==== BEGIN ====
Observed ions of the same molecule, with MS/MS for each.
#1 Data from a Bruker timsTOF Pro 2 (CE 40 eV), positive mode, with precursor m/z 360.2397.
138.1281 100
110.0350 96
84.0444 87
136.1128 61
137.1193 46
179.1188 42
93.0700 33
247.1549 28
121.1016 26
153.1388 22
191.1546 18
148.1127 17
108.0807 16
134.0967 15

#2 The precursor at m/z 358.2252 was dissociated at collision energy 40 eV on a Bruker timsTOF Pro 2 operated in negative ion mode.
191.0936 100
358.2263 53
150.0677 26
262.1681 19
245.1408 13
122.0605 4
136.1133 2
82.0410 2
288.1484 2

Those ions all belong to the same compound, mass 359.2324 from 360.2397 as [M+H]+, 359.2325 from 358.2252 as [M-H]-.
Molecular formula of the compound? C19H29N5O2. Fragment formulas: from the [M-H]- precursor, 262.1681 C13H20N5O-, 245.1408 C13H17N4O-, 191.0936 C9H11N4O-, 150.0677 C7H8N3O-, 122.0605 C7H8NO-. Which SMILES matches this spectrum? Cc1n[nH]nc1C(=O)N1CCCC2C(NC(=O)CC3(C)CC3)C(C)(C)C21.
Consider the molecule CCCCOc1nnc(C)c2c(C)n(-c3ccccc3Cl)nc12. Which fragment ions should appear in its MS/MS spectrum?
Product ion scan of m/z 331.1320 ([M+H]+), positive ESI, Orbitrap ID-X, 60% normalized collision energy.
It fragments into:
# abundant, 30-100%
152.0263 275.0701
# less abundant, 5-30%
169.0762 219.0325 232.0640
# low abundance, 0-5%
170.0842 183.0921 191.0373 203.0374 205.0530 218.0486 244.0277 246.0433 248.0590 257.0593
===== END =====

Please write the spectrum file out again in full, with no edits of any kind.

Observed ions of the same molecule, with MS/MS for each.
#1 Data from a Bruker timsTOF Pro 2 (CE 40 eV), positive mode, with precursor m/z 360.2397.
138.1281 100
110.0350 96
84.0444 87
136.1128 61
137.1193 46
179.1188 42
93.0700 33
247.1549 28
121.1016 26
153.1388 22
191.1546 18
148.1127 17
108.0807 16
134.0967 15

#2 The precursor at m/z 358.2252 was dissociated at collision energy 40 eV on a Bruker timsTOF Pro 2 operated in negative ion mode.
191.0936 100
358.2263 53
150.0677 26
262.1681 19
245.1408 13
122.0605 4
136.1133 2
82.0410 2
288.1484 2

Those ions all belong to the same compound, mass 359.2324 from 360.2397 as [M+H]+, 359.2325 from 358.2252 as [M-H]-.
Molecular formula of the compound? C19H29N5O2. Fragment formulas: from the [M-H]- precursor, 262.1681 C13H20N5O-, 245.1408 C13H17N4O-, 191.0936 C9H11N4O-, 150.0677 C7H8N3O-, 122.0605 C7H8NO-. Which SMILES matches this spectrum? Cc1n[nH]nc1C(=O)N1CCCC2C(NC(=O)CC3(C)CC3)C(C)(C)C21.
Consider the molecule CCCCOc1nnc(C)c2c(C)n(-c3ccccc3Cl)nc12. Which fragment ions should appear in its MS/MS spectrum?
Product ion scan of m/z 331.1320 ([M+H]+), positive ESI, Orbitrap ID-X, 60% normalized collision energy.
It fragments into:
# abundant, 30-100%
152.0263 275.0701
# less abundant, 5-30%
169.0762 219.0325 232.0640
# low abundance, 0-5%
170.0842 183.0921 191.0373 203.0374 205.0530 218.0486 244.0277 246.0433 248.0590 257.0593